Philadelphia—Discovery of a leptin–serotonin pathway to regulate appetite and bone mass accrual is providing valuable insight into bone disease and may open new pathways to therapy.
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Explore This IssueApril 2010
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Gerard Karsenty, MD, PhD, chair of the department of genetics and development at Columbia University’s College of Physicians and Surgeons in New York, said that this research is a good example of how physiology “has been more changed by mouse genetics than any other field.” He delivered the Hench Society Lecture here at the ACR/ARHP Annual Scientific Meeting in October 2009. Each year, the Hench Society Lecture honors the contributions of Philip S. Hench, MD, the co-winner of the 1950 Nobel Prize in Medicine, for his work on cortisone.
In his lecture, Dr. Karsenty reviewed several steps in the research with mouse models that were published in the journal Cell.1 This research, he said, underscored the concept that, “for every physiological function, there is more than one organ involved.”
Although clinical applications await future investigation, the current research adds to understanding of the apparent association of obesity with a lower incidence of osteoporosis. It may open up new avenues for research into the development of osteoporosis in people treated with selective serotonin reuptake inhibitors (SSRIs). Dr. Karsenty noted two important clinical observations that prompted this avenue of research: “Obesity invariably follows gonadal failure, and obesity protects from osteoporosis.”
Understanding Bone Remodeling
Research conducted by Dr. Karsenty and colleagues in 2007 had identified the skeleton as an organ of the endocrine system that helps regulate glucose metabolism. In that research, also published in Cell, they reported that bone cells release osteocalcin.2 “By revealing that the skeleton exerts endocrine regulation of sugar homeostasis, this study expands the biological importance of this organ and our understanding of energy metabolism,” they wrote.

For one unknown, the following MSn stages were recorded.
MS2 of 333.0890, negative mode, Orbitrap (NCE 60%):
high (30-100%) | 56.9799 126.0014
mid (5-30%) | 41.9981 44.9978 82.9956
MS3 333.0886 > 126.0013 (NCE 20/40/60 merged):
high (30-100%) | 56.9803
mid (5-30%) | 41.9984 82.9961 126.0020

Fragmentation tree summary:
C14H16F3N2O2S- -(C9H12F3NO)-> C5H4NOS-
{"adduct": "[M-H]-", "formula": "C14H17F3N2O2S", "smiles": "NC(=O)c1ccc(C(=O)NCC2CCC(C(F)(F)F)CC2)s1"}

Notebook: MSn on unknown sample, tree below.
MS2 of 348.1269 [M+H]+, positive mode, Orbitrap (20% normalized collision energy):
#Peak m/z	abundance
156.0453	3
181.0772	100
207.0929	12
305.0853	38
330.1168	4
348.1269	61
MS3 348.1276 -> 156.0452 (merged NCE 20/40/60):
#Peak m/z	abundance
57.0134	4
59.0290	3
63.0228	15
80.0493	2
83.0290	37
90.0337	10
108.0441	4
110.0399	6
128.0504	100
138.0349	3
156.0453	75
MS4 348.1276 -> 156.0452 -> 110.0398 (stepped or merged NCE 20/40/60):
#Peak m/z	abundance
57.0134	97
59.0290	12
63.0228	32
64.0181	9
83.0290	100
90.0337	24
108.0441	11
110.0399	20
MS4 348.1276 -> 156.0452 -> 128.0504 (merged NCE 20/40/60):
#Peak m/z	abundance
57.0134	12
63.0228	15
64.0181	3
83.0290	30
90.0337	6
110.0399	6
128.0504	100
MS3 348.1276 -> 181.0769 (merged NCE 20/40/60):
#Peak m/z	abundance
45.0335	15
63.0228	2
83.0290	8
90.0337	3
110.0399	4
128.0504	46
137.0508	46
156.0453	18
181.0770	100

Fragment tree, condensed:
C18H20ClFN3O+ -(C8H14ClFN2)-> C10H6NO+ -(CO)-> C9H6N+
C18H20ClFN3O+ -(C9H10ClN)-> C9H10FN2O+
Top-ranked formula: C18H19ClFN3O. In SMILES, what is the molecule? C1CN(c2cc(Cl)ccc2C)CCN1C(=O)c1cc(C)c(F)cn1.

According to Dr. Karsenty’s presentation at the meeting, there are two defining features of the physiology of the skeletal system. One is that the skeleton, with the skin and muscle, is an organ covering the largest surface of the body. Additionally, and somewhat surprisingly, bone contains a cell, the osteoclast, whose main function is to constantly destroy bone.
It is now understood that leptin regulates the homeostatic function of bone remodeling in humans and in mice, a process that includes both bone resorption and bone formation. The original purpose of bone remodeling during evolution was the repair of micro and macro damage, or fractures. “It was a survival function,” Dr. Karsenty said.
However, bone remodeling also requires energy expenditures for both the osteoclasts and the osteoblasts. Thus, an early hypothesis was that bone mass, appetite, and reproduction may be controlled by the same hormones. Only leptin has been identified as the hormone involved in all three. “Leptin is an adipocyte-derived hormone identified for its ability to regulate energy metabolism and reproduction. It appears during evolution much later than energy metabolism and signals in the brain to fulfill its functions,” he said.
Leptin deficiency has many facets, he said, including behavioral abnormalities, small size of the brain, wound-healing defects, immunity defects, and low sympathetic tone. Reflex sympathetic dystrophy is a disease characterized by localized high sympathetic activity and bone loss. This condition has been successfully treated with beta-blockers.
Function of Leptin